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The State And Fate Of The Great Salt Lake, Part II

Elaine Clark

According to scientists who study it, the Great Salt Lake — the largest saltwater lake in the western hemisphere — is drying up.The lake has already reached the lowest water level in history, and its receding waters and growing shorelines could bring massive changes to its complex ecosystem.

When we spoke with her earlier this summer, microbiologist Bonnie Baxter said that by this fall we would have a strong sense of whether or not the Great Salt Lake ecosystem would collapse. She says what we’re witnessing on the lake right now is a grand experiment: How many stressors can it endure before it can’t take anymore? This Friday at 11 a.m., Baxter and her colleague Jaimi Butler join us to discuss the web of life that depends on the lake, and efforts to save it. We’ll also hear from an avid kayaker who recently completed a circumnavigation of the lake to document its wonders and its decline.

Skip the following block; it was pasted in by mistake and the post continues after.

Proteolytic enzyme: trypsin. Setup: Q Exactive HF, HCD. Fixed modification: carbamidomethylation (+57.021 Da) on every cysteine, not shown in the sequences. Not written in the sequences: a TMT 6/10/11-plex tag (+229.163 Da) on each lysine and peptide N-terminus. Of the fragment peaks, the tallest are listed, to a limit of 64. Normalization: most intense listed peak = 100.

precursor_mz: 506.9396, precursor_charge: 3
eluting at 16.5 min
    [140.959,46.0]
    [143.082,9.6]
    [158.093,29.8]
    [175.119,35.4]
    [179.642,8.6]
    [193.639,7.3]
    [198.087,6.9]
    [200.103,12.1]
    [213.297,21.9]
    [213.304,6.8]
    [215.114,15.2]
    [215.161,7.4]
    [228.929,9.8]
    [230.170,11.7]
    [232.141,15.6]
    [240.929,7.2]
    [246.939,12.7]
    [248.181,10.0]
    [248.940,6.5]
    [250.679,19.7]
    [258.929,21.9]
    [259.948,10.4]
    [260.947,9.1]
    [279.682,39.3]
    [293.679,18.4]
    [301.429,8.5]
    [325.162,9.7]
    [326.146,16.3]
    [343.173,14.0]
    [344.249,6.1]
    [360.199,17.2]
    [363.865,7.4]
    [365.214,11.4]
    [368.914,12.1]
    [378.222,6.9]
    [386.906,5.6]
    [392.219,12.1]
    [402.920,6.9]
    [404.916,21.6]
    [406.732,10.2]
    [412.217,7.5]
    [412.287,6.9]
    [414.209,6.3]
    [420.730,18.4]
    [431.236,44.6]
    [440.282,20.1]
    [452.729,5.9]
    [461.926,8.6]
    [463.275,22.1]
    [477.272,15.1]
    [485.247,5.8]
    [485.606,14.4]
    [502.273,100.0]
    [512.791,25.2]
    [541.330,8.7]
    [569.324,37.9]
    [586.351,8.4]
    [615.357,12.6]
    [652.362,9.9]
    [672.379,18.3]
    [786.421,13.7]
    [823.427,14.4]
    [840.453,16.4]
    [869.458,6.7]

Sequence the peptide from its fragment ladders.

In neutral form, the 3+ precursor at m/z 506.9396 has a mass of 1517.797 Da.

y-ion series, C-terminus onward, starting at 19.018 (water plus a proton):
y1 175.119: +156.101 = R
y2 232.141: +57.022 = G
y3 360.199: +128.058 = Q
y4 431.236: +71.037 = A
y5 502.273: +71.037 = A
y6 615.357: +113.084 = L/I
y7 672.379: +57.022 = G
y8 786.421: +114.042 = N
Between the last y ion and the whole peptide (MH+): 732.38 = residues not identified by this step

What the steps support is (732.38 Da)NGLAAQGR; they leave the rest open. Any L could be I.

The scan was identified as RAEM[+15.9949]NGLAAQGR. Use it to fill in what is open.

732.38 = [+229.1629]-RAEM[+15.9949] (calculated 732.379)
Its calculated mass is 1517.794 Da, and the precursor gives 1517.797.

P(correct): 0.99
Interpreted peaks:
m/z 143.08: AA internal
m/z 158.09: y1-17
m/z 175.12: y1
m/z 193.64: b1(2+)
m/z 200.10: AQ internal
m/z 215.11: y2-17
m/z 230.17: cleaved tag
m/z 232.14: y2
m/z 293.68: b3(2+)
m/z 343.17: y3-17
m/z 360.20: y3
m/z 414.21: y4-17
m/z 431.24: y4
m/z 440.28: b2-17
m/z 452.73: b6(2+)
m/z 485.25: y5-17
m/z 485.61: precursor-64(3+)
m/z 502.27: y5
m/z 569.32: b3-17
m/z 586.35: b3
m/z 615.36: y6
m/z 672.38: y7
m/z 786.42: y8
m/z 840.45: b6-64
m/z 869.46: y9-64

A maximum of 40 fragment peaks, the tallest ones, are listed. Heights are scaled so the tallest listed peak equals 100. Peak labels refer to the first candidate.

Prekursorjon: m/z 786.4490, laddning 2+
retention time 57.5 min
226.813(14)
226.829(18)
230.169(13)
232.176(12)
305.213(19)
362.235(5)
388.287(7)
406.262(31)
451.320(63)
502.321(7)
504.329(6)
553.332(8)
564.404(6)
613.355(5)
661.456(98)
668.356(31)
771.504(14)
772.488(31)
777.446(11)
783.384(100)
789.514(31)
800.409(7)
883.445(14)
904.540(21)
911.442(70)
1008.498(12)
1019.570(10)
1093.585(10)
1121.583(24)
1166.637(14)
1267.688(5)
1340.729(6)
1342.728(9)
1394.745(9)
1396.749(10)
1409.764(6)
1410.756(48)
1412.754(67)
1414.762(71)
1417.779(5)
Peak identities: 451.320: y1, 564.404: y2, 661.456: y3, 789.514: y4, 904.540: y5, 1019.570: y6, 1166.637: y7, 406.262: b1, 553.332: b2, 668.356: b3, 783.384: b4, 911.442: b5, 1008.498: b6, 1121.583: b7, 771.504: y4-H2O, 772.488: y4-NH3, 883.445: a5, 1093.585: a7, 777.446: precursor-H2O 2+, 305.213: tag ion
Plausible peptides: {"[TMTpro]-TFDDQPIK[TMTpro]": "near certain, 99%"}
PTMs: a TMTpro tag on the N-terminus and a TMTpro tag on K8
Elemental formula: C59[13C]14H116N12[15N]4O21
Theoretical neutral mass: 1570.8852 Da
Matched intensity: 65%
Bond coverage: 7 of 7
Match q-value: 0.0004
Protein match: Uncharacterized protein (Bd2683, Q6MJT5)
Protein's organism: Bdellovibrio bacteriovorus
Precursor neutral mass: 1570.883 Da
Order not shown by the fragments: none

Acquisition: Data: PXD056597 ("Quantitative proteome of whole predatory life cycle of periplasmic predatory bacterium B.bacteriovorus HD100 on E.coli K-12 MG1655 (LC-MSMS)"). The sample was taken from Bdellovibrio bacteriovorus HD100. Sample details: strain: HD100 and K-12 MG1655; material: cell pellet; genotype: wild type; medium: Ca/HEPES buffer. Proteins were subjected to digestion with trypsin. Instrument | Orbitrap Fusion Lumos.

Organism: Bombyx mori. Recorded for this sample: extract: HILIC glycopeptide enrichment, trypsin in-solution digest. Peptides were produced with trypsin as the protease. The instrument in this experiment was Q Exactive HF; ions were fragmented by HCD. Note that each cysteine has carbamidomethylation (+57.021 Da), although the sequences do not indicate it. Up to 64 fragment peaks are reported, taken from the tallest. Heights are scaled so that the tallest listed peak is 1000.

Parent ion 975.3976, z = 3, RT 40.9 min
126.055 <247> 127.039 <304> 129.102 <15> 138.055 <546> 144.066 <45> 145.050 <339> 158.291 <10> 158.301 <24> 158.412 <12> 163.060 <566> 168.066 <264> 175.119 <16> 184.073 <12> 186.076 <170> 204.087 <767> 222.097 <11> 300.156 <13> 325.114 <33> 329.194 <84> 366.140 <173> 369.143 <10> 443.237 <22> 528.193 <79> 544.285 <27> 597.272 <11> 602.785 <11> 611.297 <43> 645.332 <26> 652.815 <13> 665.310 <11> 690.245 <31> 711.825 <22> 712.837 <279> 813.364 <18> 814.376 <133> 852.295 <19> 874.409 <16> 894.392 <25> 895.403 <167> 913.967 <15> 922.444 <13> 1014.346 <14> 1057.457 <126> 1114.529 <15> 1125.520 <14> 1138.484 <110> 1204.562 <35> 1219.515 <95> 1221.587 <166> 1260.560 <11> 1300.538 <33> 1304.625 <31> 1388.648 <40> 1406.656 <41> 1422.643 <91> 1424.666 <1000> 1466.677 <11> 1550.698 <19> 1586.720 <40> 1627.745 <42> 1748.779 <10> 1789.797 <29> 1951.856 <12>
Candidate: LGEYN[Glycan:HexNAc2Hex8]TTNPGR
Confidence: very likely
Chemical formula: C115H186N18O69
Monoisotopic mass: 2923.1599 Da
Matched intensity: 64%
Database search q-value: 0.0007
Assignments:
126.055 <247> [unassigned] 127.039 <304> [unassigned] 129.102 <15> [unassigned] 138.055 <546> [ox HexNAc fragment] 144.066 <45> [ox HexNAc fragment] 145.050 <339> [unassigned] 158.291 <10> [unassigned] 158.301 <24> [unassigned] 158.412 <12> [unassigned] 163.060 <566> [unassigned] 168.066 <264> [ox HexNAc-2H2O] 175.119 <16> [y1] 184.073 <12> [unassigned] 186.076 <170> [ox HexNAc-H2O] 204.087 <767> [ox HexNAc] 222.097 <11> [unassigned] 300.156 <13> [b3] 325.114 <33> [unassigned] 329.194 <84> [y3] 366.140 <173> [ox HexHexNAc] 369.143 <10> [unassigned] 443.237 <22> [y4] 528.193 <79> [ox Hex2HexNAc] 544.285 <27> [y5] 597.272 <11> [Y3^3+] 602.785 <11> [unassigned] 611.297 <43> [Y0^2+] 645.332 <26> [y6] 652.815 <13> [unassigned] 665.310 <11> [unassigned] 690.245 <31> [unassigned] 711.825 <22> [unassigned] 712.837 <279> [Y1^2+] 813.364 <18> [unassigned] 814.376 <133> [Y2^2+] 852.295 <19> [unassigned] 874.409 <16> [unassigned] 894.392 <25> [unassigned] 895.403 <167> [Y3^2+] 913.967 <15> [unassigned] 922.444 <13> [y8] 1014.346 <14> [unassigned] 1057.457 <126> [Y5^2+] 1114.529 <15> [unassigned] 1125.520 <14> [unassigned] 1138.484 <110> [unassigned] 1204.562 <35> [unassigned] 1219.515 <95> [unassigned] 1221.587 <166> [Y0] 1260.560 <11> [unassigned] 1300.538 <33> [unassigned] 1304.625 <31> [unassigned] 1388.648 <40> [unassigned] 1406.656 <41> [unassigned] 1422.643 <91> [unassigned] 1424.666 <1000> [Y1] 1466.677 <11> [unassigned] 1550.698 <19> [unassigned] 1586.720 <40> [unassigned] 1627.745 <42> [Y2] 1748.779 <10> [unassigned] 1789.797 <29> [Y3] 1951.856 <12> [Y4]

Doug Fabrizio has been reporting for KUER News since 1987, and became News Director in 1993. In 2001, he became host and executive producer of KUER's RadioWest, a one hour conversation/call-in show on KUER 90.1 in Salt Lake City. He has gained a reputation for his thoughtful style. He has interviewed everyone from Isabel Allende to the Dalai Lama, and from Madeleine Albright to Desmond Tutu. His interview skills landed him a spot as a guest host of the national NPR program, "Talk of the Nation." He has won numerous awards for his reporting and for his work with RadioWest and KUED's Utah NOW from such organizations as the Society of Professional Journalists, the Utah Broadcasters Association, the Public Radio News Directors Association and the Academy of Television Arts and Sciences.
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